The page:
What can we do?

There are so many ways we can reclaim the holidays.

Accept that you can’t do it all alone. Seek social support from loved ones. Let others help lighten the load. Remember, most of us want to feel needed and valued, so being asked to help feels good.

“Think of the events on your calendar and the tasks on your “to do” list and rank them in order of importance.” – Peg Baim, MS, NP

Accept that you can’t do it all. We need to do less  to conserve time and energy – it’s that simple. Think of the events on your calendar and the tasks on your “to do” list and rank them in order of importance. Prioritization means letting go of conformity. Don’t spend your precious time and energy on activities just because they’re expected. Do you really need to make three kinds of pies for an event? See if some gatherings can wait for the new year. Finally, who says all gifts have to arrive before a certain date?

A student learns how to meditate at the Benson-Henry Institute.
A student learns how to meditate at the Benson-Henry Institute.

Elicit the relaxation response. Certain behaviors, like meditation, elicit the relaxation response, a state of deep relaxation. Being in this state engages the part of the brain that helps with prioritization, clarity and awareness. This will not only help improve your ability to remove less meaningful tasks from your list, it will also help you feel good.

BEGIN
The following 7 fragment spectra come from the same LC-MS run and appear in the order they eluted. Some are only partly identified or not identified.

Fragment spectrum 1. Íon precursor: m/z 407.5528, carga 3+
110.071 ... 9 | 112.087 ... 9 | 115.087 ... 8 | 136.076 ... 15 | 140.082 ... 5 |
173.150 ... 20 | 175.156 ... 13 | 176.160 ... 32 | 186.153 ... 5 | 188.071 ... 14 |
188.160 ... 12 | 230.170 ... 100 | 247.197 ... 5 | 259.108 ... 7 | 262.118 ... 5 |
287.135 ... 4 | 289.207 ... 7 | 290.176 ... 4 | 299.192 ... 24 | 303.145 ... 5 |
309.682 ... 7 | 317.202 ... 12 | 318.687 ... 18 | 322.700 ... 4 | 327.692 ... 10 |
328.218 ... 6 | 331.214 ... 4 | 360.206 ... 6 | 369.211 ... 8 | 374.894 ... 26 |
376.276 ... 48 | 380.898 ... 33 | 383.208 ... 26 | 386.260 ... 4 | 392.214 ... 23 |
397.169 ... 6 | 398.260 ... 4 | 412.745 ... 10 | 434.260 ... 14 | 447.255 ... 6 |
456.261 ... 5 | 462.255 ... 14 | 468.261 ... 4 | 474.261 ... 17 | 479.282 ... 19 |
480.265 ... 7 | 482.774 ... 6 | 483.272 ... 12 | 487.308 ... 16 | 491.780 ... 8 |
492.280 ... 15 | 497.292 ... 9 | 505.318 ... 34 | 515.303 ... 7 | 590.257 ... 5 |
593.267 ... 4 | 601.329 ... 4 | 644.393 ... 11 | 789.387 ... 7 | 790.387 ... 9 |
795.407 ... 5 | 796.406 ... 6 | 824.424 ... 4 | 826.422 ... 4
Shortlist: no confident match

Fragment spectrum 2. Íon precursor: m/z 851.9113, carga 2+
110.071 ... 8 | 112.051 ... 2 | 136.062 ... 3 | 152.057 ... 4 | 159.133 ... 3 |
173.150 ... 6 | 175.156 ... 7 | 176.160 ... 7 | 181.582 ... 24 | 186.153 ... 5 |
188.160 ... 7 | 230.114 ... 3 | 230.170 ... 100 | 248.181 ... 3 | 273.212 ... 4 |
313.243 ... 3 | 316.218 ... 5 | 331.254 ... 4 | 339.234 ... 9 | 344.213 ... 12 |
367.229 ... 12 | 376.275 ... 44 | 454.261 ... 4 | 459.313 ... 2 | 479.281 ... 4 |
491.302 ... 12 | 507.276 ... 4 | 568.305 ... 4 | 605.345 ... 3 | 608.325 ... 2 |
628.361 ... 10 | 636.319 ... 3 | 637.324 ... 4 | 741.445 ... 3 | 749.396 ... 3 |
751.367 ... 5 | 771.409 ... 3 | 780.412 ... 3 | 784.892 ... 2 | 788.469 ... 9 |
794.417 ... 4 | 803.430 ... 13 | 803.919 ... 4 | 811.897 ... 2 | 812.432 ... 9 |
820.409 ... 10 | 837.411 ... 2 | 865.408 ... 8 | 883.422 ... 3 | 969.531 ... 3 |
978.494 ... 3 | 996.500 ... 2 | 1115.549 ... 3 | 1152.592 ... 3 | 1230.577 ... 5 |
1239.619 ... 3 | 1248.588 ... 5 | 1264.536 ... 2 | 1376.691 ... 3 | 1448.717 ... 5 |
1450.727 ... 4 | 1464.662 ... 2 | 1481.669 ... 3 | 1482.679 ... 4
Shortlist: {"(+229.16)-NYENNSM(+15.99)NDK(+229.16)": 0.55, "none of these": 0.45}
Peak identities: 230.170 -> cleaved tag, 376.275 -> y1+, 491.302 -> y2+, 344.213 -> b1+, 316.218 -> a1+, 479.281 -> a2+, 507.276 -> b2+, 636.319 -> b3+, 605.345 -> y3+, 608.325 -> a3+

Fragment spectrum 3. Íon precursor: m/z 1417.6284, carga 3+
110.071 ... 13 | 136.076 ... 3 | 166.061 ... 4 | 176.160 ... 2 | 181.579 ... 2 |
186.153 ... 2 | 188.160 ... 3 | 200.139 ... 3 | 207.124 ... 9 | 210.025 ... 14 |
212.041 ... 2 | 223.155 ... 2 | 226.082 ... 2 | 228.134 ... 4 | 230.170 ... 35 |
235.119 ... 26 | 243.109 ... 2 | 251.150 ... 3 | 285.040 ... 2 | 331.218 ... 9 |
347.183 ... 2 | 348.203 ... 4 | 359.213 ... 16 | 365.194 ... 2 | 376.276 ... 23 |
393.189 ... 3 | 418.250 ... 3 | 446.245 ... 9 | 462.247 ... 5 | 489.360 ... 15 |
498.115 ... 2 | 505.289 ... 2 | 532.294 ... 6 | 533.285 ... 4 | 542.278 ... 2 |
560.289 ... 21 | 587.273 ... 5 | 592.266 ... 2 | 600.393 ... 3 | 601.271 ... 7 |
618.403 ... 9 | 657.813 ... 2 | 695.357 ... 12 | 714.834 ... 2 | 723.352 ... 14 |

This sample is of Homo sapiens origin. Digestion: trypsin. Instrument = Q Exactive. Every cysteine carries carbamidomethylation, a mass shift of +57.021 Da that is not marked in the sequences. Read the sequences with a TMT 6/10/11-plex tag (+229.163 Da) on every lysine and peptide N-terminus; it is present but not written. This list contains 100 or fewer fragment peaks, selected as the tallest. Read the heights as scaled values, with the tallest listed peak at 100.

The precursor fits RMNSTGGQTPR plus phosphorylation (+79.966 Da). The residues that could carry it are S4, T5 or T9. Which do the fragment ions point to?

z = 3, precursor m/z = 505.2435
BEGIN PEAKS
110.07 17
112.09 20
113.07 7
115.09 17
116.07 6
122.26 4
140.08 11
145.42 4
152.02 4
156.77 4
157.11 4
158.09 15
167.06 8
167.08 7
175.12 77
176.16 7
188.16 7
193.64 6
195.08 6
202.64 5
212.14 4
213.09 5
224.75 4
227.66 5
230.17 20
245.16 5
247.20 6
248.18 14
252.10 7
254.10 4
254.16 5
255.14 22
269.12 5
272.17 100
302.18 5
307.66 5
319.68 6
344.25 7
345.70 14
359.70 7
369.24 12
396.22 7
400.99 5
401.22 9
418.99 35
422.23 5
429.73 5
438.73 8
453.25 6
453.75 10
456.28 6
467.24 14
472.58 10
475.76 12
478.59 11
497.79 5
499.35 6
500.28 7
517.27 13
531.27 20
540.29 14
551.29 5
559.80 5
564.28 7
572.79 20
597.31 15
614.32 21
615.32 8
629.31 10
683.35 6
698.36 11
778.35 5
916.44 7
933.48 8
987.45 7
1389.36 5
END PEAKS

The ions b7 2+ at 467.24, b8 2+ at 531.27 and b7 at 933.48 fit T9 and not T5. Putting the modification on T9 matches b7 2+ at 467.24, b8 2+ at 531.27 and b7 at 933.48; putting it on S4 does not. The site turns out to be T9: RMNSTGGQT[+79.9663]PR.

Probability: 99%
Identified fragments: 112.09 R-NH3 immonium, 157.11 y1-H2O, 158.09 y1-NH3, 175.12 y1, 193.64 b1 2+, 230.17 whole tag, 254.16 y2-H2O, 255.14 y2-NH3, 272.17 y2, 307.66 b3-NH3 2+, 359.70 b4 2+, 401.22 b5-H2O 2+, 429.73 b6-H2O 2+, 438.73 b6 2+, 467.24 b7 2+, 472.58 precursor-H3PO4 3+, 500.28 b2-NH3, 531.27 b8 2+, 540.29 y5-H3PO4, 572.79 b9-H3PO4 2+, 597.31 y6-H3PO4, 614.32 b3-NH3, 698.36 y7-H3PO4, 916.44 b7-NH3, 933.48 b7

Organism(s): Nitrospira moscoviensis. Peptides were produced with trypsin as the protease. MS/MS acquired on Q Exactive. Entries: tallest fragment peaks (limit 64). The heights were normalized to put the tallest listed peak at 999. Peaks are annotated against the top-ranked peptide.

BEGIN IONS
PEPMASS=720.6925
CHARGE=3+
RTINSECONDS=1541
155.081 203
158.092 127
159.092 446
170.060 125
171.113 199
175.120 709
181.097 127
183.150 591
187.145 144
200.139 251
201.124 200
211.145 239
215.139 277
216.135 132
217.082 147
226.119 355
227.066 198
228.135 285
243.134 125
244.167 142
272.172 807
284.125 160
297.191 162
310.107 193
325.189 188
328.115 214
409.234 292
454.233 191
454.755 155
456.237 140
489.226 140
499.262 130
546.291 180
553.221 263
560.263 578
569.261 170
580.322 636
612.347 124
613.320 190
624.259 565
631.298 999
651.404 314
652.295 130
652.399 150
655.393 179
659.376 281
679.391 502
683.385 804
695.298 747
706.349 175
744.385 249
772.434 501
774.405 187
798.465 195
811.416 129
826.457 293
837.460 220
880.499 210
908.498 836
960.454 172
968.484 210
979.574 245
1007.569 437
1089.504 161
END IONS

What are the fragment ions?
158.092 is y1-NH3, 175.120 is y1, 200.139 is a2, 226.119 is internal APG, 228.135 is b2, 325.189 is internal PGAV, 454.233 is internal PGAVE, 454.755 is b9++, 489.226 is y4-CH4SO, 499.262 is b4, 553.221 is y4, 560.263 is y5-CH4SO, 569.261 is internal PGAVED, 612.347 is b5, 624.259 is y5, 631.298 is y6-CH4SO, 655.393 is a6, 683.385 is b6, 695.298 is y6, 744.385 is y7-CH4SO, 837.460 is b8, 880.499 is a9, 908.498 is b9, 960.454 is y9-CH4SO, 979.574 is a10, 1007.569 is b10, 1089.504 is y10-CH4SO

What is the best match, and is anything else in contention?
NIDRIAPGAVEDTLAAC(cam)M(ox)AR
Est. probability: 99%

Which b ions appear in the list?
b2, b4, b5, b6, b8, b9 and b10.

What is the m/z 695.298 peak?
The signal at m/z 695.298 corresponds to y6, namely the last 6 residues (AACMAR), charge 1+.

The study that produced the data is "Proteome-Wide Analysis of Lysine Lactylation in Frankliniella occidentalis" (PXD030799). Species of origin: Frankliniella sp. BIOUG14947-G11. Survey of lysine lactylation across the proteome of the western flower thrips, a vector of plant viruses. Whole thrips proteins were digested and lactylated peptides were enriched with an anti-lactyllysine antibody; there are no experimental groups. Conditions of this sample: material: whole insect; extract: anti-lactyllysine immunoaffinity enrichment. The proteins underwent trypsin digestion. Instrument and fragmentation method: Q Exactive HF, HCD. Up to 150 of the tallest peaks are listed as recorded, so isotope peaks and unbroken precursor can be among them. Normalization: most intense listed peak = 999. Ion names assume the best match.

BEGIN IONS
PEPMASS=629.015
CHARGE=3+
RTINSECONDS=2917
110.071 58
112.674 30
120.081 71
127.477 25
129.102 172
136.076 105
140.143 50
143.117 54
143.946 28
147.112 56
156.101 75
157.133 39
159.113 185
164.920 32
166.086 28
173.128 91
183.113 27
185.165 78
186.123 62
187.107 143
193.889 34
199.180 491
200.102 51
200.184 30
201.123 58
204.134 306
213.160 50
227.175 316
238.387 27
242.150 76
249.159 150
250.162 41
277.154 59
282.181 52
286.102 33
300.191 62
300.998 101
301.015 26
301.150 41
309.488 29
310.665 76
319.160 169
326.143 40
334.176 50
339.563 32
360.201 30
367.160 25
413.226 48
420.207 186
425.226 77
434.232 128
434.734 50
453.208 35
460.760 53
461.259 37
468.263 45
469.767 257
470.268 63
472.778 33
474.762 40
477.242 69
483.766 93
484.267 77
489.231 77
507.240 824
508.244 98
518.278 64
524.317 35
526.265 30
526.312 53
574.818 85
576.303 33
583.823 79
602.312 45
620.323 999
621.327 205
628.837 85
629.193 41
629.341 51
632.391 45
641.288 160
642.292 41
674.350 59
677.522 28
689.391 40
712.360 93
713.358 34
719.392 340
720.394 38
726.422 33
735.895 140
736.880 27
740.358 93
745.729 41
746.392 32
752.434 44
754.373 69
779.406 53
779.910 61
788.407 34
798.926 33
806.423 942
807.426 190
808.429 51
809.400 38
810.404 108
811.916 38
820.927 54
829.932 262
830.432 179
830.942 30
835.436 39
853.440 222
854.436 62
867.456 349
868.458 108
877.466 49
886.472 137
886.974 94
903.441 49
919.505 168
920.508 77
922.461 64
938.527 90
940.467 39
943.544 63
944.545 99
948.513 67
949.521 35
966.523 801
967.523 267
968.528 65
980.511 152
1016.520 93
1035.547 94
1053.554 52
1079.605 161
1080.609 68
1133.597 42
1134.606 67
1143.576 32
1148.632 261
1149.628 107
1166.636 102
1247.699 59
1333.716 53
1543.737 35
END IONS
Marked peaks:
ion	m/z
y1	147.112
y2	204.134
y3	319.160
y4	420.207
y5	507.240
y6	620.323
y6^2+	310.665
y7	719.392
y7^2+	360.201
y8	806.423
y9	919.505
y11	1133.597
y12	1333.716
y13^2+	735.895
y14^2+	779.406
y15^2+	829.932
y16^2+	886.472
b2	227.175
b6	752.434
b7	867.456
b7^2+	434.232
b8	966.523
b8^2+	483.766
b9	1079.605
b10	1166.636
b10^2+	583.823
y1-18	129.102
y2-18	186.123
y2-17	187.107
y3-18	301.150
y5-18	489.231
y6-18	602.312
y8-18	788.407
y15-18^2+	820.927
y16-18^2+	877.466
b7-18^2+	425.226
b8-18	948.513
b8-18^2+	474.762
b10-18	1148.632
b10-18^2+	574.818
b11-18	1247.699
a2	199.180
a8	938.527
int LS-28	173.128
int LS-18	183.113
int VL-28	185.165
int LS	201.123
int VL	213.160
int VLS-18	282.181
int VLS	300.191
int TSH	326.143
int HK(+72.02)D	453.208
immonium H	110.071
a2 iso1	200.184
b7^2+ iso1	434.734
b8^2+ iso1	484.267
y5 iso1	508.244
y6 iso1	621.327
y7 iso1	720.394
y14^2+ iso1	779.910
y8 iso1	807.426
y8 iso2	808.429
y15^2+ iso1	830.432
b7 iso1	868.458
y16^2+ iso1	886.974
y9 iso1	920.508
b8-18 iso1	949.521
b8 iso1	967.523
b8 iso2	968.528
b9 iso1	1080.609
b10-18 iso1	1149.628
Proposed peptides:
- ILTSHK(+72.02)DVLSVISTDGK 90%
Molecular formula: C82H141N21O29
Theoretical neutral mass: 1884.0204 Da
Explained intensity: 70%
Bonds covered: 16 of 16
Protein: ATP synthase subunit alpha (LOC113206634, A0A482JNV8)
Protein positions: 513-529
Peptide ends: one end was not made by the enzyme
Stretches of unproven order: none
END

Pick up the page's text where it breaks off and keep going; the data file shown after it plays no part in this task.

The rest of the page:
Practice self-care. This includes anything that help you slow down, like taking a bath, going for a walk with friends, reading with a cup of tea or listening to music.

Improve your sleep habits. The best thing you can do before bed is to get into a good mood. If you’re happy, you can’t be stressed. Meditation and other behaviors that make you feel more relaxed will ready your brain for deep sleep. Dim the lights down to 60 watts an hour before bed. If you’re watching TV or working at a computer, lower the brightness to 200 lux. If you awaken in the middle of the night, don’t start thinking. Instead, focus your attention on your breath until you fall back asleep.

Be active. Being sedentary interferes with one of the body’s best protectors from stress: exercise. When you regularly exert yourself moderately for even 20 minutes per day, your cells produce stress-fighting chemicals and even burn those calories you’ve taken in from holiday treats!

What advice do you have for people who want to start meditating?

I recommend two basic approaches for beginners: